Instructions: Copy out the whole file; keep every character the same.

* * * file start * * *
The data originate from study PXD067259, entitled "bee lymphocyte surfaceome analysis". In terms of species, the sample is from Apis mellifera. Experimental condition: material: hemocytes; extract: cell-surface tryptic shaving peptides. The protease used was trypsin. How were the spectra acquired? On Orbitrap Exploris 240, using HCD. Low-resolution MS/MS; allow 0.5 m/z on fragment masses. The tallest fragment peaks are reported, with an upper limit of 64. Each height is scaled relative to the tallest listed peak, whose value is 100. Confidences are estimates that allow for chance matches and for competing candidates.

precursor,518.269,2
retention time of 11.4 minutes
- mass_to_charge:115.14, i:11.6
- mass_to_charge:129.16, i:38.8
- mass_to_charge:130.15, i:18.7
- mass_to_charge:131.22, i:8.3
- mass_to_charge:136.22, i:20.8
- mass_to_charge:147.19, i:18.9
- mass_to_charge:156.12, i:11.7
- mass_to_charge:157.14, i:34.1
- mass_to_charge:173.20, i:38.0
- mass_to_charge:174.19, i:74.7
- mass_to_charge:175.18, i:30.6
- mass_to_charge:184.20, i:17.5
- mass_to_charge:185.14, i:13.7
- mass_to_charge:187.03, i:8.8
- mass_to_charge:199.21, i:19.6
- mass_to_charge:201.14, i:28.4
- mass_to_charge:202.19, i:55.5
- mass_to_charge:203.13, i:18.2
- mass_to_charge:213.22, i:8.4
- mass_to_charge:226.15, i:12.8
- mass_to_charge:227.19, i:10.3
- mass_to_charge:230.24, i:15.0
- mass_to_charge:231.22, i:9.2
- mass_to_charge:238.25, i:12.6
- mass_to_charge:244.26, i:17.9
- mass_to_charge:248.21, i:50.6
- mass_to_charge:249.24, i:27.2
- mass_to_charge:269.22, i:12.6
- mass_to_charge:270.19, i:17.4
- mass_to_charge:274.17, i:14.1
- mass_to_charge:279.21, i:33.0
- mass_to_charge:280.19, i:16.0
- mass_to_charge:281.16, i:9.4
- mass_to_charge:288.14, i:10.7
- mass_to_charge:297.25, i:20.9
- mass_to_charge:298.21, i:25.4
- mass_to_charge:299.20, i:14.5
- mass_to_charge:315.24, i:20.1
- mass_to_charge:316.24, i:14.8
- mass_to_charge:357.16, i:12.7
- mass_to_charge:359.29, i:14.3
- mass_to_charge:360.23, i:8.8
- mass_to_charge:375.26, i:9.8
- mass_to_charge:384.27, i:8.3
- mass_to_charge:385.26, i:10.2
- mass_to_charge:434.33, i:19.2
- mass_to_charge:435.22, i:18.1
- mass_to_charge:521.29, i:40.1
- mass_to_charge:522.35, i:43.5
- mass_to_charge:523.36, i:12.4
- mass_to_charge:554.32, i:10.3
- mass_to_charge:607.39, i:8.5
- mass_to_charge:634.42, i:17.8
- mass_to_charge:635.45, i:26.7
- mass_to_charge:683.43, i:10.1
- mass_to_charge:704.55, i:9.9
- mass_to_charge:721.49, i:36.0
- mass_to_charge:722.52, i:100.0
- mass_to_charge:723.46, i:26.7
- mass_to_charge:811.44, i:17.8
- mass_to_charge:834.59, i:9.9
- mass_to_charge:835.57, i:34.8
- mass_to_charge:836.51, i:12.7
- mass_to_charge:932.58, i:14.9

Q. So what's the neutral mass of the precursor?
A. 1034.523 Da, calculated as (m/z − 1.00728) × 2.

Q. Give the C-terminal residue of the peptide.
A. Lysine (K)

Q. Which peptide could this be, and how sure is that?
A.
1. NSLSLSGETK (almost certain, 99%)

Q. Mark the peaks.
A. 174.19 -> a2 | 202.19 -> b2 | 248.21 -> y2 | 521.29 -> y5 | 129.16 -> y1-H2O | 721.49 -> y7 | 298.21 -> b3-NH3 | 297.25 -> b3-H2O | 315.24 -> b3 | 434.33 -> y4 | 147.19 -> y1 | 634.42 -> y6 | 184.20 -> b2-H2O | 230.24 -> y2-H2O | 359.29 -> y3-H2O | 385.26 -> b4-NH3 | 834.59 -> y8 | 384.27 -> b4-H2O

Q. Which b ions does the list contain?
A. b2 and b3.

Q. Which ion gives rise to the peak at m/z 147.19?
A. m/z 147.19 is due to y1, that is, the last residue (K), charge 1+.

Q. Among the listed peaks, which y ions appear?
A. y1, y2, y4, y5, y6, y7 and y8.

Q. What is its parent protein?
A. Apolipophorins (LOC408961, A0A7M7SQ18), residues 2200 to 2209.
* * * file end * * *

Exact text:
The data originate from study PXD067259, entitled "bee lymphocyte surfaceome analysis". In terms of species, the sample is from Apis mellifera. Experimental condition: material: hemocytes; extract: cell-surface tryptic shaving peptides. The protease used was trypsin. How were the spectra acquired? On Orbitrap Exploris 240, using HCD. Low-resolution MS/MS; allow 0.5 m/z on fragment masses. The tallest fragment peaks are reported, with an upper limit of 64. Each height is scaled relative to the tallest listed peak, whose value is 100. Confidences are estimates that allow for chance matches and for competing candidates.

precursor,518.269,2
retention time of 11.4 minutes
- mass_to_charge:115.14, i:11.6
- mass_to_charge:129.16, i:38.8
- mass_to_charge:130.15, i:18.7
- mass_to_charge:131.22, i:8.3
- mass_to_charge:136.22, i:20.8
- mass_to_charge:147.19, i:18.9
- mass_to_charge:156.12, i:11.7
- mass_to_charge:157.14, i:34.1
- mass_to_charge:173.20, i:38.0
- mass_to_charge:174.19, i:74.7
- mass_to_charge:175.18, i:30.6
- mass_to_charge:184.20, i:17.5
- mass_to_charge:185.14, i:13.7
- mass_to_charge:187.03, i:8.8
- mass_to_charge:199.21, i:19.6
- mass_to_charge:201.14, i:28.4
- mass_to_charge:202.19, i:55.5
- mass_to_charge:203.13, i:18.2
- mass_to_charge:213.22, i:8.4
- mass_to_charge:226.15, i:12.8
- mass_to_charge:227.19, i:10.3
- mass_to_charge:230.24, i:15.0
- mass_to_charge:231.22, i:9.2
- mass_to_charge:238.25, i:12.6
- mass_to_charge:244.26, i:17.9
- mass_to_charge:248.21, i:50.6
- mass_to_charge:249.24, i:27.2
- mass_to_charge:269.22, i:12.6
- mass_to_charge:270.19, i:17.4
- mass_to_charge:274.17, i:14.1
- mass_to_charge:279.21, i:33.0
- mass_to_charge:280.19, i:16.0
- mass_to_charge:281.16, i:9.4
- mass_to_charge:288.14, i:10.7
- mass_to_charge:297.25, i:20.9
- mass_to_charge:298.21, i:25.4
- mass_to_charge:299.20, i:14.5
- mass_to_charge:315.24, i:20.1
- mass_to_charge:316.24, i:14.8
- mass_to_charge:357.16, i:12.7
- mass_to_charge:359.29, i:14.3
- mass_to_charge:360.23, i:8.8
- mass_to_charge:375.26, i:9.8
- mass_to_charge:384.27, i:8.3
- mass_to_charge:385.26, i:10.2
- mass_to_charge:434.33, i:19.2
- mass_to_charge:435.22, i:18.1
- mass_to_charge:521.29, i:40.1
- mass_to_charge:522.35, i:43.5
- mass_to_charge:523.36, i:12.4
- mass_to_charge:554.32, i:10.3
- mass_to_charge:607.39, i:8.5
- mass_to_charge:634.42, i:17.8
- mass_to_charge:635.45, i:26.7
- mass_to_charge:683.43, i:10.1
- mass_to_charge:704.55, i:9.9
- mass_to_charge:721.49, i:36.0
- mass_to_charge:722.52, i:100.0
- mass_to_charge:723.46, i:26.7
- mass_to_charge:811.44, i:17.8
- mass_to_charge:834.59, i:9.9
- mass_to_charge:835.57, i:34.8
- mass_to_charge:836.51, i:12.7
- mass_to_charge:932.58, i:14.9

Q. So what's the neutral mass of the precursor?
A. 1034.523 Da, calculated as (m/z − 1.00728) × 2.

Q. Give the C-terminal residue of the peptide.
A. Lysine (K)

Q. Which peptide could this be, and how sure is that?
A.
1. NSLSLSGETK (almost certain, 99%)

Q. Mark the peaks.
A. 174.19 -> a2 | 202.19 -> b2 | 248.21 -> y2 | 521.29 -> y5 | 129.16 -> y1-H2O | 721.49 -> y7 | 298.21 -> b3-NH3 | 297.25 -> b3-H2O | 315.24 -> b3 | 434.33 -> y4 | 147.19 -> y1 | 634.42 -> y6 | 184.20 -> b2-H2O | 230.24 -> y2-H2O | 359.29 -> y3-H2O | 385.26 -> b4-NH3 | 834.59 -> y8 | 384.27 -> b4-H2O

Q. Which b ions does the list contain?
A. b2 and b3.

Q. Which ion gives rise to the peak at m/z 147.19?
A. m/z 147.19 is due to y1, that is, the last residue (K), charge 1+.

Q. Among the listed peaks, which y ions appear?
A. y1, y2, y4, y5, y6, y7 and y8.

Q. What is its parent protein?
A. Apolipophorins (LOC408961, A0A7M7SQ18), residues 2200 to 2209.